- 9 Interview with Dave Zuber, president, Fairfield Industrial Development Corporation, Fairfield, Texas, February 6, 2009.
- 10 Interview with Michael Gokey, city manager, Fairfield, Texas, February 6, 2009.
- 11Blue Bell Creamery, “Our History,” pp. 1-2, http://www.bluebell.com/The_Little_Cremery/history.aspx. (Last visited March 20, 2009.)
- 12 Interview with Bill Weiss, public relations manager, Blue Bell Ice Cream, Brenham, Texas, April 3, 2009.; and Clint Shields, “Lone Star Favorites: Texas Giants that Sprang from Simple Ideas,” Fiscal Notes (October 2008), p. 1, http://www.window.state.tx.us/comptrol/fnotes/fn0810/treats.html. (Last visited April 6, 2009.)
- 13 Blue Bell Creamery, “What We’re Crankin’ Out,” p. 1, http://www.bluebell.com/What_Were_Crankin_Out.aspx. (Last visited March 20, 2009.)
- 14 Blue Bell Creamery, “Visiting Blue Bell,” p. 1, http://www.bluebell.com/The_Little_Creamery/Visiting_Blue_Bell.aspx. (Last visited March 20, 2009.)
- 15 National Governors Association, A Governor’s Guide to Cluster-Based Economic Development (Washington, D.C., 2002), p. 9, http://www.eda.gov/ImageCache/EDAPublic/documents/pdfdocs/nga_5fclusters_2epdf/v1/nga_5fclusters.pdf. (Last visited March 17, 2009.)
- 16 Laila Assanie and Mine Yücel, “Industry Clusters Shape Texas Economy,” Southwest Economy (September/October 2007), pp.1-8, http://dallasfed.org/research/swe/2007/swe0705b.cfm. (Last visited March 17, 2009.)
- 17 U.S. Bureau of Labor Statistics, “NAICS Supersectors for CES Program.”
- 18 Robert Stinson, “Toyota to Open Temple Facility,” Temple Daily Telegram (November 16, 2007), http://www.tdtnews.com/story/2007/11/16/45003. (Last visited March 18, 2009.)
- 19 Kevin M. Smith, “Area Work Force Good Fit for Toyota Jobs,” The Killeen Daily Herald (January 13, 2008), http://www.kdhnews.com/news/story.aspx?s=22054, (Last visited March 18, 2009.); and interview with Jonathan Scott, director of business development, Temple Economic Development Corporation, Temple, Texas, March 26, 2009; and Robert Stinson, “Toyota to Open Temple Facility,” Temple Daily Telegram.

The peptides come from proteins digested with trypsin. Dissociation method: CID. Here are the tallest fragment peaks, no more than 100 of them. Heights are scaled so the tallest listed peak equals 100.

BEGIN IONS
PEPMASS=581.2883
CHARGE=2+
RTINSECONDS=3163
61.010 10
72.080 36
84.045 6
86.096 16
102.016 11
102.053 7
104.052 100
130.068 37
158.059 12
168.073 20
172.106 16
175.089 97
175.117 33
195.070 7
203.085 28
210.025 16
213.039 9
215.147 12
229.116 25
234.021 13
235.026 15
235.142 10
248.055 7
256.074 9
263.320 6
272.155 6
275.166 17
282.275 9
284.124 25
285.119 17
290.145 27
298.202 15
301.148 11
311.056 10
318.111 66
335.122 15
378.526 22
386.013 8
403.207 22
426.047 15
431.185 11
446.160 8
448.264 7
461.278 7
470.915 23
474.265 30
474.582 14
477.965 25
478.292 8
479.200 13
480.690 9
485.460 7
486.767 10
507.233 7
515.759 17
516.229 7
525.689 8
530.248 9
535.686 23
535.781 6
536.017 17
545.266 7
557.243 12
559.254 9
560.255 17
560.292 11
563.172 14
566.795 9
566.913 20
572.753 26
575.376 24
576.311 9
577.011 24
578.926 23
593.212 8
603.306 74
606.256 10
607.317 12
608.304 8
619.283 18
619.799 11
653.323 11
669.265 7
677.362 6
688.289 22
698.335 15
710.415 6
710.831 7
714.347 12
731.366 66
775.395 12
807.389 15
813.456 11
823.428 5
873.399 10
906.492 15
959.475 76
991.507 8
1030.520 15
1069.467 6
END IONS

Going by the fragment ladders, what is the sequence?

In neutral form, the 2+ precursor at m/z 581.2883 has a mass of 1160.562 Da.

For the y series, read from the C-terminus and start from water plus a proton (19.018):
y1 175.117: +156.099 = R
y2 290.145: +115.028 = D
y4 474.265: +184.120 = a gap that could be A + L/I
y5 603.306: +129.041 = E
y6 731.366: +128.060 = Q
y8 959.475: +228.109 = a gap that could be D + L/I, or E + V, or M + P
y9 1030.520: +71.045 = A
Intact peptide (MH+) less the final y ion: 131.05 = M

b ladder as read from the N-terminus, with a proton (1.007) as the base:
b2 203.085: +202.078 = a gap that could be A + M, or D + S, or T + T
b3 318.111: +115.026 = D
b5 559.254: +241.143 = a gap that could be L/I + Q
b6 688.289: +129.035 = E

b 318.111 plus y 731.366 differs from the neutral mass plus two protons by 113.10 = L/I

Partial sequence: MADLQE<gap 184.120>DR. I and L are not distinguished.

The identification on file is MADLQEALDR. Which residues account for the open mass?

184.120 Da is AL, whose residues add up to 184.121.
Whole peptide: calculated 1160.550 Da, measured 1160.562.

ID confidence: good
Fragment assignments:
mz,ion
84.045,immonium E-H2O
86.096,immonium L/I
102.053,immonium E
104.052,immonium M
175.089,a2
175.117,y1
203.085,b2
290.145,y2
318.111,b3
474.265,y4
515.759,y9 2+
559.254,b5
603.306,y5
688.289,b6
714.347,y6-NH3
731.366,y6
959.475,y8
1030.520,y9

- 20 U.S. Bureau of Economic Analysis, “State Personal Income 2007,” Washington, D.C., March 26, 2008, p. 6, http://www.bea.gov/newsreleases/regional/spi/2008/pdf/spi0308.pdf. (Last visited March 18, 2009.) (Press release.)
- 21 The Antique Rose Emporium, “Guide to Antique Roses,” p. 1, http://www.roseinfo.com/. (Last visited March 19, 2009.)
- 22 The Antique Rose Emporium, “Full List Roses by Type,” pp. 1-28, http://www.antiqueroseemporium.com/main.html. with Comptroller calculations.; and The Antique Rose Emporium, “About the Antique Rose Emporium,”, p. 1 http://www.roseinfo.com/aboutus.html. (Last visited March 19, 2009.)
- 23 The Antique Rose Emporium, “Brenham Event Rentals,”, p. 1, http://www.antiqueroseemporium.com/rentals.html. (Last visited March 19, 2009.)
- 24 Interview with G. Michael Shoup, owner, Antique Rose Emporium, Independence, Texas, April 2, 2009.
- 25 Data provided by EMSI; and selected median annual earnings were estimated by taking a weighted average of median annual earnings in the three workforce development areas (WDAs) comprising the Central Texas region; and data provided by the Texas Workforce Commission.
- 26 The Shops of River Square Center, “The Shops of River Square Center,”, p. 1, http://www.shopsofriversquarecenter.com/index.html. (Last visited March 18, 2009.)
- 27 CBL & Associates Properties, “CBL 2007 Custom Demographic Comparison: Richland Mall – Waco, TX,” p. 4, http://www.richlandmall.com/shop/richland.nsf/DemographPDFWeb/Demographics/, (Last visited March 18, 2009.); and Richland Mall, “Fact Sheet – Richland Mall,” p. 1, http://www.richlandmall.com/shop/richland.nsf/facts. (Last visited March 18, 2009.)